I’ve been having a love affair with simple elements, but my affection is fickle. For decades, as an electrical engineer, my favourite element was silicon, number 14 in the periodic table and unique in its ability to control the flow of charge in a circuit. Then, after a few years of involvement in the electric car industry, my affection shifted to lithium, number three in the periodic table and unique in its ability to store electrical energy in a battery. But in the last two years my attention and affection has gravitated to hydrogen, number one in the periodic table and unique in its ability to be used as a fuel and chemical feedstock that suffers from none of the usual side effects. It could provide us with an alternative to our dependence on fossil fuels.
Hydrogen is abundant on our planet. In fact, it’s the most abundant element in the universe. The only problem is that, at least on Earth, it’s chemically bound to other elements. The challenges that limit our capacity to access the energy it holds include the cost of production, doing so at scale and weaning existing energy users off oil, coal and gas.
In 2013, energy use contributed to 72 per cent of global greenhouse gas emissions. At first blush, there are many options for us to decarbonise the energy mix, but for various reasons most of these are not serious contenders. Nuclear energy and new large-scale hydroelectric dams are both unpopular in Australia. There is simply not enough arable land to grow and process biofuels in a cost-effective manner. Geothermal, wave and tidal electricity generation systems do not scale to provide the level of supply needed for industrial economies.
This leaves us with solar and wind. Simple, you may think. But the reality is stark. In 2018 the International Energy Agency reported that oil, coal and gas provided 81 per cent of the global energy mix, with solar and wind only amounting to 1.2 per cent. Do the maths yourself – we will need nearly 70 times more solar and wind energy globally to replace our existing fossil fuel usage.
For some countries, such as Japan and South Korea, scaling up solar and wind to that level is not an option because they do not have sufficient solar and wind resources. Both countries have identified hydrogen as their preferred fuel to supplement and one day replace their fossil fuel imports. Other markets committed to a partial use of hydrogen include California and Europe.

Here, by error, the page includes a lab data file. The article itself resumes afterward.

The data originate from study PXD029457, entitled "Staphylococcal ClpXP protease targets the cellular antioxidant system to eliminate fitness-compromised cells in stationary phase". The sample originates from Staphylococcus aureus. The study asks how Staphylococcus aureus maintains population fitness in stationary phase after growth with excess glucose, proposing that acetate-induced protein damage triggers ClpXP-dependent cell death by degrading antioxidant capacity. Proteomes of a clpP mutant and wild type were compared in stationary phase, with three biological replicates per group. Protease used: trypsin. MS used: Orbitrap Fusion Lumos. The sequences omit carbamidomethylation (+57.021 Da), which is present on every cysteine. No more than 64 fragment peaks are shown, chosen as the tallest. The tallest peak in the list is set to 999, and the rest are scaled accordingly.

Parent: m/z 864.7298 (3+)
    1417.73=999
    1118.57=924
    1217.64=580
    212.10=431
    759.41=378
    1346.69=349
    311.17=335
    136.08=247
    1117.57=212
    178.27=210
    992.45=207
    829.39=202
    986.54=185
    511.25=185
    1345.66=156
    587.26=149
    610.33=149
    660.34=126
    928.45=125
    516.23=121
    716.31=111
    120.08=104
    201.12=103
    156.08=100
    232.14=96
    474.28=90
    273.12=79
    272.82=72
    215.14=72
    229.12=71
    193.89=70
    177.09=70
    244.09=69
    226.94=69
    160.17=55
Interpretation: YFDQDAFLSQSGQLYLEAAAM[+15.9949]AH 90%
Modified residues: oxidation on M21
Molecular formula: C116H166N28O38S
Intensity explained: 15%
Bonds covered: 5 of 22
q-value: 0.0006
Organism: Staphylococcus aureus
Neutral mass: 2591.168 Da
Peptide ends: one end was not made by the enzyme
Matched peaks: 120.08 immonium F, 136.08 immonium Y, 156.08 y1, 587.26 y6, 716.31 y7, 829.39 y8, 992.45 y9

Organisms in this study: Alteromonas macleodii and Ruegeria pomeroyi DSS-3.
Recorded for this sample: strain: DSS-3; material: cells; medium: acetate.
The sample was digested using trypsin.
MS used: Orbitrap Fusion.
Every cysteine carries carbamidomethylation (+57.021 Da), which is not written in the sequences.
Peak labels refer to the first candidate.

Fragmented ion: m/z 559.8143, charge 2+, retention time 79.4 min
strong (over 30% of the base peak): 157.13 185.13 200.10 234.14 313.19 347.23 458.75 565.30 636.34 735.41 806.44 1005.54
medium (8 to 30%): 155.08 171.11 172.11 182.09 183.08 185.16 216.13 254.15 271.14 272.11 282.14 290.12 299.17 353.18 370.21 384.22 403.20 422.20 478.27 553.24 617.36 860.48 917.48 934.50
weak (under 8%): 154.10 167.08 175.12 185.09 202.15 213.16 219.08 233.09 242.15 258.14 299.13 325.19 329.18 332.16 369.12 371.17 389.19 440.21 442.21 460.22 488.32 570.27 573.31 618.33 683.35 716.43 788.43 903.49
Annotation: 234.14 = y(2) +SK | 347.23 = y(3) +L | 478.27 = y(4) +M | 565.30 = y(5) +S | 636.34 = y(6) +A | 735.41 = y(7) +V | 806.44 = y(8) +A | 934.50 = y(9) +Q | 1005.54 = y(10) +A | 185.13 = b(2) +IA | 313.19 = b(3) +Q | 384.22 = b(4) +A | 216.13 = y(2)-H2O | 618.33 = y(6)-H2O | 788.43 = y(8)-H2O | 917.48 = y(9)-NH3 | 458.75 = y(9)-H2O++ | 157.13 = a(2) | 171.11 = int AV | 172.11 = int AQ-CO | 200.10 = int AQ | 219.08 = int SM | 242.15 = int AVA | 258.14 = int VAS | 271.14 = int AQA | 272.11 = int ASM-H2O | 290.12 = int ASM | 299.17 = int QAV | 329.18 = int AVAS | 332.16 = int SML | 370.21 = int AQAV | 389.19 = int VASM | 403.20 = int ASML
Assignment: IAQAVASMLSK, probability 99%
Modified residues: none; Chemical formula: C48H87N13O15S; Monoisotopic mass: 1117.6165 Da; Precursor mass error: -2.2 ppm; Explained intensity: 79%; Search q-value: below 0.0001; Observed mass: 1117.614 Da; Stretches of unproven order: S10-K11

This provides an opportunity for Australia to export hydrogen. And we are uniquely placed to make that hydrogen from renewable sources – we have ample sun, wind and land to generate large amounts of zero-emissions electricity. The electricity is used in a process called electrolysis that splits water molecules and captures the hydrogen.
But the real question is, how do we do it at scale, at a cost competitive price? The Japanese government has already stated that it will in future purchase large quantities of hydrogen if it can be imported at the current landed price of LNG. For several decades, Australia would be supplying LNG and hydrogen into that market, generating new export income.
There is another option for hydrogen production, which is to produce it from coal or natural gas. Producing hydrogen from these sources, if done in conjunction with carbon capture and sequestration, is an attractive option because it increases the diversity of supply (so all our ‘eggs’ are not in any one energy ‘basket’). Unlike some other applications, when carbon capture and storage is applied to the hydrogen production process it is a manageable cost.
Hydrogen is already being used in small projects all over the world as a high density transportable fuel – it’s in long-haul trucks in the US, it powers trains in France, and cars in Japan and South Korea.
And already there is competition – we’re far from being the only runners in this race. Russia, Norway, Qatar and African countries such as Algeria and Morocco, are all keen to be part of the global market supplying hydrogen.
So while the three challenges of producing hydrogen at scale economically, ensuring a diverse supply chain, and competing against other countries are real, I prefer to see them as opportunities.
Exploring these opportunities and other issues is a major focus in the development of the National Hydrogen Strategy by a COAG working group that I am leading at the request of the COAG Energy Council. This strategy will result in a framework to support states, territories, the Commonwealth and Australian business to develop a hydrogen industry that is safe, cost-effective and of benefit to all Australians.
I am confident that Australia can play a part in the development of hydrogen as a fuel source that can contribute to the reduction of global greenhouse gas emissions. But we need to plan, and we need to start now.